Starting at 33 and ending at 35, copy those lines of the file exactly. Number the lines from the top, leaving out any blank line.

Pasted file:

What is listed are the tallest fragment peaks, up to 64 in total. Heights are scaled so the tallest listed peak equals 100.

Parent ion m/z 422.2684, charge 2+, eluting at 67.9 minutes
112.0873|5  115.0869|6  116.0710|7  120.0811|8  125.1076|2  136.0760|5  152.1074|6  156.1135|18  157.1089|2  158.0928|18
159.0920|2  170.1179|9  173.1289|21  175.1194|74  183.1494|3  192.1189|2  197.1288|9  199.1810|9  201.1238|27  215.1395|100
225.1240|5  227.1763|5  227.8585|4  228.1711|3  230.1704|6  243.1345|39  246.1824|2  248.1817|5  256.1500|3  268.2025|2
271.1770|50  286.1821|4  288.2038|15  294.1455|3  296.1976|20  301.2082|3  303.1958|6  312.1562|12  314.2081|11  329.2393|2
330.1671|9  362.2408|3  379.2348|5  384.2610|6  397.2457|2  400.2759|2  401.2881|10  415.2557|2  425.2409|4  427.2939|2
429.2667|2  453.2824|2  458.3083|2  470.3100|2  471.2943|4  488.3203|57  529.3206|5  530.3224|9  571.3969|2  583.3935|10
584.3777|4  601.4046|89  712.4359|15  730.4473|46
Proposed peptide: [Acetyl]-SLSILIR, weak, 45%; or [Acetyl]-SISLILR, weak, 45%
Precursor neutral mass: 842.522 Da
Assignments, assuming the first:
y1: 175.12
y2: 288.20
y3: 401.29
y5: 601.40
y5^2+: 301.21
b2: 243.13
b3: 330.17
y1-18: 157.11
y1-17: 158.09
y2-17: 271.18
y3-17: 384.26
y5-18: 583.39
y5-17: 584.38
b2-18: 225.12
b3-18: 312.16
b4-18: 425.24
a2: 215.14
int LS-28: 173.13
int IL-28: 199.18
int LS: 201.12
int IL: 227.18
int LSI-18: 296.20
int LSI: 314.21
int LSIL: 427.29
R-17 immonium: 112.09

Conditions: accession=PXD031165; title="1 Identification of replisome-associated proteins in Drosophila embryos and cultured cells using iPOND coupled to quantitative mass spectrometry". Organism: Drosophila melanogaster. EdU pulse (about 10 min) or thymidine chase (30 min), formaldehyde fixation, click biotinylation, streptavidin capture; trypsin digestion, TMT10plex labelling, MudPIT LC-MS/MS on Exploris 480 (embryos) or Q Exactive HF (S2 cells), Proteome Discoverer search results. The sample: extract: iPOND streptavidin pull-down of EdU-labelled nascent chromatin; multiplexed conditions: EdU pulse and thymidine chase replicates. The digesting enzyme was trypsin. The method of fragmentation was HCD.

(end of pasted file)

int IL: 227.18
int LSI-18: 296.20
int LSI: 314.21